Richard Conner 19:21
Yeah, that’s great to hear. And, you know, I was just about to ask Lauren about those resources, like how was Arthritis Foundation role and kind of all this. So you touched on a little bit. And if there’s anything you want to expand Lauren on that,
Lauren Amendola 19:33
sure, um, arthritis stop or we have something called a Resource Finder. So that is narrowing down not only the state you live in, but your zip code, and so it will pull up all rheumatologists in that area. And we have great relationships also with orthopedics, physical therapists, the eye doctors, so it’s not just rheumatology. I mean, this is a whole full circle, a lot of pain management also. So on our website, there’s an arthritis binder that can narrowed down some hospitals and departments and physicians, as well as other resources beyond the doctors on on any kind of topic. So you can be putting on our website, the third type of arthritis, you have the event, you want to go to volunteering or meeting a virtual support group or an online, in person connect group, all of that can be found. And that’s what we’re doing to do disseminate on all local levels to our families and warriors.
Richard Conner 20:32
Wonderful, wonderful. And let’s talk about that a little bit more, because I know that you have awareness and fundraising events throughout the year, and one is coming up very soon. So why don’t you share a little bit about, you know, at least the one that’s coming up? In the next few weeks, we could share that with the community here.
Lauren Amendola 20:50
Yes, it’s coming up very soon, Sunday, May 15, at Trinity health stadium. So that’s where the Hartford athletic play, they just had changed the name of the stadium. So we’re making sure everyone knows it’s the old Dillon stadium. And that’s called our Walk to Cure Arthritis. So we have that event once a year. It’s our signature event across the country. And so really, in May, and June, they’ll be walked to Cure Arthritis events across the country happening. And we all have the same theme. And we are all coming together. Even though we’re in each of our own states, to celebrate our warriors and bring our families together, it’s been over two years, since the pandemic not being able to be in person, especially our younger population, our Walk to Cure Arthritis does attract a lot of our our kiddos in the juvenile arthritis, also known as ja population. And so we wanted to make sure and be ready to have this safe and fun event. So we were excited and ready. Again, that’s may 15, the Walk to Cure Arthritis in Hartford, and that’s an event where you have to register, but it’s free, it’s free to attend, it’s free to come, you even get a ticket to an athletic game, this season or next of your choice for even just registering and supporting. And so that’s great to also find community partners that would give an incentive to our supporters and come together. And yeah, the goal is to raise funds, and also awareness and make connections. That’s where a lot of people will, we’ll be able to meet each other chat. We have, we have doctors there and pharmaceutical companies and people can really get resources and information.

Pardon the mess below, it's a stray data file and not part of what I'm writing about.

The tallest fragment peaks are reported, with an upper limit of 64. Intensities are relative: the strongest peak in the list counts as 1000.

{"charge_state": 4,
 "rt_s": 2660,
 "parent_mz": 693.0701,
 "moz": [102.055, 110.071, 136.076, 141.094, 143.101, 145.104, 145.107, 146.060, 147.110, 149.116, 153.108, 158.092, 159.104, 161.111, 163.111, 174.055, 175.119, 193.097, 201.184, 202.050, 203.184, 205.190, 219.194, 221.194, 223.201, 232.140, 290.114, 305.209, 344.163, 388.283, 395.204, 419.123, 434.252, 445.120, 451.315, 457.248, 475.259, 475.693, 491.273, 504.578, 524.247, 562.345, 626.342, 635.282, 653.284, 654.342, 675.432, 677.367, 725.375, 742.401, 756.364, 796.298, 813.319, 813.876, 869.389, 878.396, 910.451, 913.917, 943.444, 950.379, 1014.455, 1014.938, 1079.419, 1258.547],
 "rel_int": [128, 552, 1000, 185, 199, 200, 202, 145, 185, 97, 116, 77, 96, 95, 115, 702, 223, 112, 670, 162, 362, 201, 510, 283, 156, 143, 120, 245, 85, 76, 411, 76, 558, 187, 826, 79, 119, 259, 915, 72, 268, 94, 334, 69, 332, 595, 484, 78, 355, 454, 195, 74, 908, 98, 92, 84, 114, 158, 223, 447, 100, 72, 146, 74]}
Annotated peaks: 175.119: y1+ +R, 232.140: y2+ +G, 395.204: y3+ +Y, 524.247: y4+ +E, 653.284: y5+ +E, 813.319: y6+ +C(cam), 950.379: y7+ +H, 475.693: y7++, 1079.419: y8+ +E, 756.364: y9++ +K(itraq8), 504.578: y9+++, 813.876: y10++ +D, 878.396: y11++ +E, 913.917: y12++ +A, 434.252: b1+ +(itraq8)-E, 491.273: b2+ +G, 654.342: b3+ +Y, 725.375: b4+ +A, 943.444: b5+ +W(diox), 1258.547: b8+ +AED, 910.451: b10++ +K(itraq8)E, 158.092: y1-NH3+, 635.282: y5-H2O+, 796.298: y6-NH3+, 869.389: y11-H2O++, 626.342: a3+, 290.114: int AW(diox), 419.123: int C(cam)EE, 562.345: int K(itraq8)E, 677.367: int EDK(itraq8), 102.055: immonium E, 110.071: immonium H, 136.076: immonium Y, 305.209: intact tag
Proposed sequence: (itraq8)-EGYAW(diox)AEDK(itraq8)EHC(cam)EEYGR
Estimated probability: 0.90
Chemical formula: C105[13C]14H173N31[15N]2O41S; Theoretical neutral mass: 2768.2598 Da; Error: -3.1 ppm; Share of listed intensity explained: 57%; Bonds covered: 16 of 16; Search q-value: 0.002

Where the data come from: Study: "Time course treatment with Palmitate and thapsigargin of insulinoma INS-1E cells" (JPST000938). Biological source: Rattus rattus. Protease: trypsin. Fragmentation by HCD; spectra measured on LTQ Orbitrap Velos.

Richard Conner 22:27
And you know, kind of as we were talking before, these are great opportunities for you know, folks not only to get involved in in these types of causes and learn more and to support, but also just on the physical side, just get moving, right. As I mentioned before this, this is an opportunity where I’ve seen so many people decide that they want to start running five K’s half marathons and marathons just because of they want to support one of these causes. So this is just a wonderful opportunity, literally, they could walk before they run, right with this upcoming walks. I love it. Exactly. And,
Lauren Amendola 23:03